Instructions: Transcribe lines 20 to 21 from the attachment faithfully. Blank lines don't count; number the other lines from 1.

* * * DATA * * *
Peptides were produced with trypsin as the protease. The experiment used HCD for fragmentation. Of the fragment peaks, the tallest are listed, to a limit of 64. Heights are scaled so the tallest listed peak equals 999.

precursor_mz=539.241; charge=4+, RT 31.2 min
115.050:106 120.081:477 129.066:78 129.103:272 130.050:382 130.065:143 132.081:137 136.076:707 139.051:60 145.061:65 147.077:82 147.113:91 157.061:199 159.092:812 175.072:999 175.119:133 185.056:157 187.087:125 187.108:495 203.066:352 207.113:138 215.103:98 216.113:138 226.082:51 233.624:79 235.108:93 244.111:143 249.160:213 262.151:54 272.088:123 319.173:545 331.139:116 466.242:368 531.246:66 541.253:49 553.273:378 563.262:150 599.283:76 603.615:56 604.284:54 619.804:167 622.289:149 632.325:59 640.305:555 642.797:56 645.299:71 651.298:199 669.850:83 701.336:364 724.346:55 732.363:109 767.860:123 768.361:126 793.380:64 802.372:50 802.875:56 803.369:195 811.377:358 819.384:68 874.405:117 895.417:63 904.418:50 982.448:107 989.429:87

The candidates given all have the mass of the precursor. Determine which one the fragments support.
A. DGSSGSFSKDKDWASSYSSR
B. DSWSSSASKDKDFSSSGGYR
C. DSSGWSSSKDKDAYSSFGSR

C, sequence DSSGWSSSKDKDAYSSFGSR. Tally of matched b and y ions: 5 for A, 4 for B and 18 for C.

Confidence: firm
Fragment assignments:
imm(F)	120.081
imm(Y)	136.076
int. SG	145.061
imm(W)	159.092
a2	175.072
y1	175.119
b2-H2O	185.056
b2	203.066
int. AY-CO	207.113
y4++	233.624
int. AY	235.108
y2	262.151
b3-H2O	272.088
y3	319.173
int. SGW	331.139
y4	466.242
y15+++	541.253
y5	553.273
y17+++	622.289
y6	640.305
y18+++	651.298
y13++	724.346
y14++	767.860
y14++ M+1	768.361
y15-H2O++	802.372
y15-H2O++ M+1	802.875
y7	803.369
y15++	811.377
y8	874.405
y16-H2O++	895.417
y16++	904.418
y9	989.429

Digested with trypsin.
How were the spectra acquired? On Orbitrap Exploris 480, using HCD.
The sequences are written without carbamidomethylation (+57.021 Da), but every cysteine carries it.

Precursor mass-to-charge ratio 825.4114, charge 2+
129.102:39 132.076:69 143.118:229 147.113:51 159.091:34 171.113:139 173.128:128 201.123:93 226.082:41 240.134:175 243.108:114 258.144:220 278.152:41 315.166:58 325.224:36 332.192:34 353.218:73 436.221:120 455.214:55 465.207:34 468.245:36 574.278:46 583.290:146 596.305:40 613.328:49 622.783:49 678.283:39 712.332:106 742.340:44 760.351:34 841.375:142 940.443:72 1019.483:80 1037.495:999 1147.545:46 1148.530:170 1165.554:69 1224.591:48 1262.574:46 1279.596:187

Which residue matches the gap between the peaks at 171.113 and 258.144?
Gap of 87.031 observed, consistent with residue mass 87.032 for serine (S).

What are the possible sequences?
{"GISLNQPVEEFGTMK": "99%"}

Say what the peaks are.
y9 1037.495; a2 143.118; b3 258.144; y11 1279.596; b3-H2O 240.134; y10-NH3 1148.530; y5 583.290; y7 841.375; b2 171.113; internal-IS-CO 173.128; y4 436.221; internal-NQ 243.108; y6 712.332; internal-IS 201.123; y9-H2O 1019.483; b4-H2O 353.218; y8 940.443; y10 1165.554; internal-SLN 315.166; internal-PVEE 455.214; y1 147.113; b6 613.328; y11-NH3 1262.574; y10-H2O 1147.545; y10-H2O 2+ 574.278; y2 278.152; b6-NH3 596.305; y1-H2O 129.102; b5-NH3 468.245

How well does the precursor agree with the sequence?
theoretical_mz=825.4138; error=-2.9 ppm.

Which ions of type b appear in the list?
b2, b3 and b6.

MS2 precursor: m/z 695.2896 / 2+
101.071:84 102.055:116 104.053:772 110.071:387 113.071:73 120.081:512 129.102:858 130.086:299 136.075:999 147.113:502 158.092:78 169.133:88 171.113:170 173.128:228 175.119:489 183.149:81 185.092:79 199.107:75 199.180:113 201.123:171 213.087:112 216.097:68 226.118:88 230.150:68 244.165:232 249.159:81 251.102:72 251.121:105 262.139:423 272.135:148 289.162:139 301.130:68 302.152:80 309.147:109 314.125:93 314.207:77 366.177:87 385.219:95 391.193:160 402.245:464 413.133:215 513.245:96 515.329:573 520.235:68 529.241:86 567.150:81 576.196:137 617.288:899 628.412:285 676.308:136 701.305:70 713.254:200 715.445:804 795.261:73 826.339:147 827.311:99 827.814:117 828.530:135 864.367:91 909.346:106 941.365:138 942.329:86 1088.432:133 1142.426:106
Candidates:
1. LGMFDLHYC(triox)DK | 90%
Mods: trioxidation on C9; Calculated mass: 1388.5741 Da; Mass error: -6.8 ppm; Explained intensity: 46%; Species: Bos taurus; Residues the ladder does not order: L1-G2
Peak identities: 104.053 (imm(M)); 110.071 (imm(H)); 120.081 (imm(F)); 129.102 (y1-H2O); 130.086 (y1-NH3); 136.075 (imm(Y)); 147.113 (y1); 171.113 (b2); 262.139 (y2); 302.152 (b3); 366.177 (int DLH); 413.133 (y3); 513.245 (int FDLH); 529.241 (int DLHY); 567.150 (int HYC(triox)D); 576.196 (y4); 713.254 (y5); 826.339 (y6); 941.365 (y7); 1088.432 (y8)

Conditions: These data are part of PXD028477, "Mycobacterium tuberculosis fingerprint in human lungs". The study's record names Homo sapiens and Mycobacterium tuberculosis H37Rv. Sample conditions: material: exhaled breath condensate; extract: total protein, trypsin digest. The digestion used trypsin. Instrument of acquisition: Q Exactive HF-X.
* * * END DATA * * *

y4++	233.624
int. AY	235.108